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Tire Changing Question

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Should I attempt it myself, or should I take the tires to a shop to install? What tools do I need, and how do I avoid scratching the rim if I use tire irons? How do I balance them.....I want a nice street ride as well as dirt (I don't want it to shimmy down the road)?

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For the price the shop charges to mount and balance I will never do it my self again it isn't real hard if the tires arn't real stiff but it still is a pain in the but then you still have to have them balanced it's just not worth messing around with I would also strongly recomend heavy duty tubes at the same time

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For the price the shop charges to mount and balance I will never do it my self again it isn't real hard if the tires arn't real stiff but it still is a pain in the but then you still have to have them balanced it's just not worth messing around with I would also strongly recomend heavy duty tubes at the same time

Save the shops for the tough stuff. Invest in some tire irons and figure out how to do it yourself. I look at it like practice for when there's a flat out in the middle of nowhere. If you truly get stuck, you can always take it to the shop. If you can change a bicycle tire, you'll be able to change the m/c tire.

Go on, I have faith in you!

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To balance, stick the axle back in and roll on side. The heavy spot will stay on the floor. Do it several times to confirm the spot you need to add weight. Once it never returns to the same area, your done. :thumbsup:

A set of tire irons, 3 is better, and baby powder are all the tools you need.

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Agreed. I started changing my own thanks to the folks and support here. Can now change the front and rear pretty quickly. Front is easier than the rear. Just need patience and 3 tire irons. I couldn't do it with just 2. I change frequently from deathwings (street) to mt21 (dirt). Just read the past posts, warm the tires up, get some detergent with water in a spray bottle and some talcum powder and you're good to go. Oh yeah, I just put my tires on some 2x4 so the rotor doesn't hit the ground.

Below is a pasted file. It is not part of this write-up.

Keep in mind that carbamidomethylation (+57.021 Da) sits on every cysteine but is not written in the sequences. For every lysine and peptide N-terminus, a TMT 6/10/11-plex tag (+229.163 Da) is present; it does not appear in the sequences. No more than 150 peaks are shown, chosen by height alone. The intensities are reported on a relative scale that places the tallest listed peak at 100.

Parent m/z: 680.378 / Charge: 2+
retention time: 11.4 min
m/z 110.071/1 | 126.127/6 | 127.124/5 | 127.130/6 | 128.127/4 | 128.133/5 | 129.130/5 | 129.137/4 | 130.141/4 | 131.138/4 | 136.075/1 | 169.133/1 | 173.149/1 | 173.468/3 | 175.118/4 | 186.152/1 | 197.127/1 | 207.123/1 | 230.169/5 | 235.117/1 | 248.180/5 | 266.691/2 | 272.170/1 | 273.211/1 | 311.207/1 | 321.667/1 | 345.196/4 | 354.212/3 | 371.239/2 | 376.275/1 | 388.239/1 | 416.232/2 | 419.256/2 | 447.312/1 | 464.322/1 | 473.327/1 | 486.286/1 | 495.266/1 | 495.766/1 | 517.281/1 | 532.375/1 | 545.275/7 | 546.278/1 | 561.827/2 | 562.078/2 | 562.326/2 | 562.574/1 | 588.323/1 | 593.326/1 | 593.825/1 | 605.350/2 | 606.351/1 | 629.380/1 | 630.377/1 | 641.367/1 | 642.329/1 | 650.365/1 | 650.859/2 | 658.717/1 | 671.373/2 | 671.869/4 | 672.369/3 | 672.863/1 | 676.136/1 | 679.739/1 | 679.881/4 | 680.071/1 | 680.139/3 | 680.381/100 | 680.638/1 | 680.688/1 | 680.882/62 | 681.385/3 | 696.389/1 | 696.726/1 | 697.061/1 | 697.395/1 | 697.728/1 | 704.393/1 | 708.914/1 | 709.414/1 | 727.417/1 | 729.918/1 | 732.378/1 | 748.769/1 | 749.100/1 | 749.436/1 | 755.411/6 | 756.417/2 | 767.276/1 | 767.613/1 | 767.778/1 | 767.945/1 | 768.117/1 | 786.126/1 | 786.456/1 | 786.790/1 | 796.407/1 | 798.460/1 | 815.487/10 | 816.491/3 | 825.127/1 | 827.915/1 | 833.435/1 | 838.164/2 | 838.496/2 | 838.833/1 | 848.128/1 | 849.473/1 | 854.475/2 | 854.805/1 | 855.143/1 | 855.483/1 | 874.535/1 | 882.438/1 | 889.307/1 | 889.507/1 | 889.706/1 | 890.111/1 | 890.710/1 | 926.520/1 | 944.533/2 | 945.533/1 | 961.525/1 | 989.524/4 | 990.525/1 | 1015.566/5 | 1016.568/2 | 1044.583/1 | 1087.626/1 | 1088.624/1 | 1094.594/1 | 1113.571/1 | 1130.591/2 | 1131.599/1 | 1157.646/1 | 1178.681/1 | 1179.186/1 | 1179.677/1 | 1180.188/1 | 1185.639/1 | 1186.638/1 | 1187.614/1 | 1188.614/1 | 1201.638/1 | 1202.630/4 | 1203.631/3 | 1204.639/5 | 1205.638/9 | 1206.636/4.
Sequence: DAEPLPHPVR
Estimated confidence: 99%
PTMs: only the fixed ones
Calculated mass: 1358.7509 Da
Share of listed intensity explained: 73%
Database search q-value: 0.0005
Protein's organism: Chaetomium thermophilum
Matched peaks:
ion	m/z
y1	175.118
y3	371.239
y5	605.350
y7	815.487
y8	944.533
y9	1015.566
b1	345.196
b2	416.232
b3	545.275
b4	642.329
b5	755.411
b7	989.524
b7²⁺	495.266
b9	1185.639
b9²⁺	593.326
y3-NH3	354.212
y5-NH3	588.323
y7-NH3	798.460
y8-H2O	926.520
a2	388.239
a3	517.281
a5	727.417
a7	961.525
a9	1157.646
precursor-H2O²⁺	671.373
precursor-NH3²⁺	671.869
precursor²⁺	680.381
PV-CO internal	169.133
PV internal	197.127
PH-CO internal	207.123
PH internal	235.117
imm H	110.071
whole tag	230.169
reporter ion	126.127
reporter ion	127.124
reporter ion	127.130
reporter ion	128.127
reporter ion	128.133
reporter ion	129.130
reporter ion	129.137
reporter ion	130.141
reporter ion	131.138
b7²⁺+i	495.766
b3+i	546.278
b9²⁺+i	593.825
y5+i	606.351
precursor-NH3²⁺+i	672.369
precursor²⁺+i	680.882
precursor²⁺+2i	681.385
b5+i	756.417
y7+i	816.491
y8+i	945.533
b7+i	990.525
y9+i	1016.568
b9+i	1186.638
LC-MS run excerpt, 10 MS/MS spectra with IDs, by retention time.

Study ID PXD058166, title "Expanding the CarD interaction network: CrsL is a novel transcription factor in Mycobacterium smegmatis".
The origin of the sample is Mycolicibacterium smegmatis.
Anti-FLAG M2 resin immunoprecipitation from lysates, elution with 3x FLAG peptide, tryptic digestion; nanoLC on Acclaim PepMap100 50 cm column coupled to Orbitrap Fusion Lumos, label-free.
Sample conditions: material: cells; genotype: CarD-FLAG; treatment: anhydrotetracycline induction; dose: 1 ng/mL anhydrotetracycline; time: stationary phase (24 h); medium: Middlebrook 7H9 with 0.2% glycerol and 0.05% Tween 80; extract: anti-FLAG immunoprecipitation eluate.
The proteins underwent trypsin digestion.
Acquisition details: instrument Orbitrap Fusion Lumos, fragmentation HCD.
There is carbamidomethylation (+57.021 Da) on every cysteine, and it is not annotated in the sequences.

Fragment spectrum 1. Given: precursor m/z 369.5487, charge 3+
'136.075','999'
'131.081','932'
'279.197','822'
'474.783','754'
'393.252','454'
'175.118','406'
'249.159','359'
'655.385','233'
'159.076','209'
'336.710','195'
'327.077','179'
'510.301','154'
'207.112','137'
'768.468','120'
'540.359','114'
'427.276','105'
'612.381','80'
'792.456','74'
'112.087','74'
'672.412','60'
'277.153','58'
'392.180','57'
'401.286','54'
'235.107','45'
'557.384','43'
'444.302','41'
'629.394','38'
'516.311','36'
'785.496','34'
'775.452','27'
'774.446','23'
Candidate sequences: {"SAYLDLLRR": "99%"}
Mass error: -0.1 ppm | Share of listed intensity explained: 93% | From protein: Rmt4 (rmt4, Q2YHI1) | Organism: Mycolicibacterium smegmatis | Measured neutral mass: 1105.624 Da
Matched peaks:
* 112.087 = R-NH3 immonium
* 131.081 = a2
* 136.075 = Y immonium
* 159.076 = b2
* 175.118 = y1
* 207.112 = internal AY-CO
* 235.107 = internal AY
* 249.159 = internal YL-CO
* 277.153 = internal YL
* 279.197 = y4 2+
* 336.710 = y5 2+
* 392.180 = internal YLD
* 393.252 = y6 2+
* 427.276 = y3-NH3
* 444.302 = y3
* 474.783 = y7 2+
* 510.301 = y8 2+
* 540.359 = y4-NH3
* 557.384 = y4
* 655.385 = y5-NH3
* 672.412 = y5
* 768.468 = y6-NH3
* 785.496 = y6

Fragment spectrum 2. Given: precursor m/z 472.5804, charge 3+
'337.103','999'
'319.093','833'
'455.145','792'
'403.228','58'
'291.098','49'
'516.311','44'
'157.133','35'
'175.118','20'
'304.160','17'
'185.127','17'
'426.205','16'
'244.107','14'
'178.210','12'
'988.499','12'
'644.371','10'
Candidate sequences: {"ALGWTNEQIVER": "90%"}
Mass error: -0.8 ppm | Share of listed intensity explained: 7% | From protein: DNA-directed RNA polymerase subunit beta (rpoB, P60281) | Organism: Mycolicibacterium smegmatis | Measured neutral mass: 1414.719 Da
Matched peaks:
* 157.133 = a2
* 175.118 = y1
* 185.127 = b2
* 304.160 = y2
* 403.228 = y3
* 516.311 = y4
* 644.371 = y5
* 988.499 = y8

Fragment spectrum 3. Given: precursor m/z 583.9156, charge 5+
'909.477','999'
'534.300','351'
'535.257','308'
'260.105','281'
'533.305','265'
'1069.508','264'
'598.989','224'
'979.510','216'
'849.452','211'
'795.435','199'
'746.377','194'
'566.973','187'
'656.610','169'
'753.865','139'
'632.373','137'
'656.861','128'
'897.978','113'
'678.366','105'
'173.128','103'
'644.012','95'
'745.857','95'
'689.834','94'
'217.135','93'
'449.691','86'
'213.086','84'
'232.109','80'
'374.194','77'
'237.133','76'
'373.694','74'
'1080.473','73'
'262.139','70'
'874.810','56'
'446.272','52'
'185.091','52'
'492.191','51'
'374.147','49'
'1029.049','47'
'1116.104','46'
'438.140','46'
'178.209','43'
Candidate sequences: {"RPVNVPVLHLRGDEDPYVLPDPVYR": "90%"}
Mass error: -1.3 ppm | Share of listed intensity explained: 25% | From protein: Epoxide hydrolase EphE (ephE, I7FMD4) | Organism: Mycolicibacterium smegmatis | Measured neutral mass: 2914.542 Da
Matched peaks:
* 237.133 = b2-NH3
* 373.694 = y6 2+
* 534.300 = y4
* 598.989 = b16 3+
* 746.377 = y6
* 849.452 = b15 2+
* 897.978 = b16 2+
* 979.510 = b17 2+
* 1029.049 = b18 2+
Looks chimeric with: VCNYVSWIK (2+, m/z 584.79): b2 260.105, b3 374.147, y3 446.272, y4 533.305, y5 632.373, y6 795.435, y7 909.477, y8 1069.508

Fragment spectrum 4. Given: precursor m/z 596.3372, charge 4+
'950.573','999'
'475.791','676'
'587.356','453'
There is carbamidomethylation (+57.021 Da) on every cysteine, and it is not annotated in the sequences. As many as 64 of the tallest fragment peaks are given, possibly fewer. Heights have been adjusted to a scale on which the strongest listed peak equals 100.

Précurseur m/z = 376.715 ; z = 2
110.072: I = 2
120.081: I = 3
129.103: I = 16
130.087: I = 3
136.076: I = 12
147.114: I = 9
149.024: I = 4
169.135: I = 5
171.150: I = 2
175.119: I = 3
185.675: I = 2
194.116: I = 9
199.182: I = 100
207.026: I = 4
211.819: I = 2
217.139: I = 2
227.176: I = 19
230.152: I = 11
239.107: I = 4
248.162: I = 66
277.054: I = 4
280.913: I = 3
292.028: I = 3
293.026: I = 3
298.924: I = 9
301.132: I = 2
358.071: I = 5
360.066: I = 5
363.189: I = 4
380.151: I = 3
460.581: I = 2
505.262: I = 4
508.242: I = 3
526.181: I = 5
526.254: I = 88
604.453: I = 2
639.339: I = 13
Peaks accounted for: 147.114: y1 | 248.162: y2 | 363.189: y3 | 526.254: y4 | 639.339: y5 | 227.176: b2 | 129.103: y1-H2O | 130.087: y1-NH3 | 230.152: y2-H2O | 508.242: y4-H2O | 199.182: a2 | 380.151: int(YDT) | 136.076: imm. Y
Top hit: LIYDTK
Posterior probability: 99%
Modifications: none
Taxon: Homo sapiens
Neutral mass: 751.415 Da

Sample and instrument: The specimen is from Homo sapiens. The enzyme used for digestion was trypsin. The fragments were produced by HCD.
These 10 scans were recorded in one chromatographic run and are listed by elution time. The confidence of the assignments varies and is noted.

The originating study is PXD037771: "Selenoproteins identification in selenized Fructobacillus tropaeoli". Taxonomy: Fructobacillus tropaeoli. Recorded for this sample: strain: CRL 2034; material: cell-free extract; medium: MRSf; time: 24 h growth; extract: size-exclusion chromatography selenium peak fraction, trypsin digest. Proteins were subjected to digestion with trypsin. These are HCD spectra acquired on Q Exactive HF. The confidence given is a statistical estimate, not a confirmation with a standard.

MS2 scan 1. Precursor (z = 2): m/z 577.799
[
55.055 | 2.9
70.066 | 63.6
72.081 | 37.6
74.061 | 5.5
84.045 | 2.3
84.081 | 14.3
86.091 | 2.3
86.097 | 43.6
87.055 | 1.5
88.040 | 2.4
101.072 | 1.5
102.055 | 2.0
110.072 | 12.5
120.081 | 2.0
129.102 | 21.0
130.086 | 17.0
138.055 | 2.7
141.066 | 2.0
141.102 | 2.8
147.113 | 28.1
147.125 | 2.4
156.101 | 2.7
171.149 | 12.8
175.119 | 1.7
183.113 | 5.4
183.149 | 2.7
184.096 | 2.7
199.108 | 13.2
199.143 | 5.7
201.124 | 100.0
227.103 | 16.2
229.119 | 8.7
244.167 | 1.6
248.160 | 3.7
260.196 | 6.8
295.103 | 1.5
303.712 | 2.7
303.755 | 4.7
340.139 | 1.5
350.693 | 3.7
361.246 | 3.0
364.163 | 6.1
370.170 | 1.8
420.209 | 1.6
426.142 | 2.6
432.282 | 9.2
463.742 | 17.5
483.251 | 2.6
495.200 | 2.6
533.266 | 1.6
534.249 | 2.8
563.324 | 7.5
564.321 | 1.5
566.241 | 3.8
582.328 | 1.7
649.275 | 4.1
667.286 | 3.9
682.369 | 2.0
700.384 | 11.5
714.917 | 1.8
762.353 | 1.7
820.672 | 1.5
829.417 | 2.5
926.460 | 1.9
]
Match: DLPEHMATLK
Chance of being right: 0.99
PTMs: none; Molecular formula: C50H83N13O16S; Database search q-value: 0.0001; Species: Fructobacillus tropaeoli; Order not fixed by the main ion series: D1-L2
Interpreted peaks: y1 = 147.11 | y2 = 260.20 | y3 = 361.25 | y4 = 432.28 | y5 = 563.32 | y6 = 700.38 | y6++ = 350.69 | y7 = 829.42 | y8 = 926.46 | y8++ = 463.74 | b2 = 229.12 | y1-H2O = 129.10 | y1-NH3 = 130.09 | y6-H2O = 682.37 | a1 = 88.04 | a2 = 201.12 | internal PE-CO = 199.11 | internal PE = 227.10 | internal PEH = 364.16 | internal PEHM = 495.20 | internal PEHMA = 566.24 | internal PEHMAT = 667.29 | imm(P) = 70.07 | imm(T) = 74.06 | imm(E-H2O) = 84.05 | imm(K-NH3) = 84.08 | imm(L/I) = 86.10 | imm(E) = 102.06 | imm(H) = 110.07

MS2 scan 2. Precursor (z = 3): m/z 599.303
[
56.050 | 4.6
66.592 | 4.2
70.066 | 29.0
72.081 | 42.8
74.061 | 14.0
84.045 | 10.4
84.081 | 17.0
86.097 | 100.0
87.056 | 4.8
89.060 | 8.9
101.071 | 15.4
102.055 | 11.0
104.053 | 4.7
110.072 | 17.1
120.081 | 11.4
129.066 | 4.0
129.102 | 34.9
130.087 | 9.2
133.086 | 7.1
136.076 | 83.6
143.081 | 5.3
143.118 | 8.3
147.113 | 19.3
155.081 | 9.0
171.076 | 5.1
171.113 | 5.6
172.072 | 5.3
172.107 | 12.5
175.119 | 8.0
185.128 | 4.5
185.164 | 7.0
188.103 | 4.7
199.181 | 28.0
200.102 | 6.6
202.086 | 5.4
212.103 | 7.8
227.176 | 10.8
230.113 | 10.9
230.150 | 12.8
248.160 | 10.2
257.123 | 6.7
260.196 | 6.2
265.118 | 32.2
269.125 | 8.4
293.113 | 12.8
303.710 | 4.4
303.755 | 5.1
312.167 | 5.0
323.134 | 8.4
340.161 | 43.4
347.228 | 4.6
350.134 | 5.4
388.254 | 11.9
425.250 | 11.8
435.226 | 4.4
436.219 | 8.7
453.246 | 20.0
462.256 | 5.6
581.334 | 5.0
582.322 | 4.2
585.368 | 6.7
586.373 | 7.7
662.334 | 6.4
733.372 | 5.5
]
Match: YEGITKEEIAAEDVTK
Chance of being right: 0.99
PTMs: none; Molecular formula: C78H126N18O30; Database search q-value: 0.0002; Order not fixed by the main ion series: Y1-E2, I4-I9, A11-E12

I also mark the position on the tire where the valve stem and rim locks were so it's easier for me to put it back on in the right spot. Haven't had an issue with balancing yet and I ride >55 on the roads. On dirt it doesn't matter although I marked those points on the tires too.

Good luck and be patient. The more you do it the better you get. :thumbsup:

Paul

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Dendrz, I am trying to decide between D606's and Metzler Karoos. So I guess I will be more towards a dirt tire.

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I just installed the 606 tires front and rear and are very happy with them. Road riding is not bad at all even on the Highway doing 75mph. They are harder then I thought and climb like a Mountain Goat on the rocky gas pipeline trails. If you ride a lot in the woods loose the Deathwings before you get hurt.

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When I buy a new tire from my local motorcycle store they put the tire on for free if I take off the wheel and bring the lot in. Easy!!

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For aggressive pattern tires you will need to fit rim locks to stop the tires moving on the rims at lower off-road tire pressures so the wheels need to be balanced.

I just weighed the rimlocks before fitting and added that weight opposite and it worked ok, you can then fine tune it.

The saving money on tire changing by doing it yourself is good but being able to fit your tires at home can save your day/weekend.

Here is a good site on the subject.

http://www.clarity.net/~adam/tire-changing-doc.html

And

http://www.clarity.net/~adam/tire-changing-dirt.html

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Awesome links! :thumbsup: Thanks!

I started building a tire changing station tonight. I found a 14" donut spare in the ditch in front of the building where I work a few months ago. Being the scavenger that I am, I snagged it (a welder I know tells me 'never throw away steel').

Tonight, I pulled the inside bead of the T115/70D14 tire off the rim and discovered my rear wheel nested perfectly within the changer with no spoke contact... the rim rests nicely atop the rubber auto tire. No scratched rim, no damaged spokes... cool, huh?

Here's a couple pics so you get an idea of the fit:

tirechanger1.jpg

tirechanger2.jpg

tirechanger3.jpg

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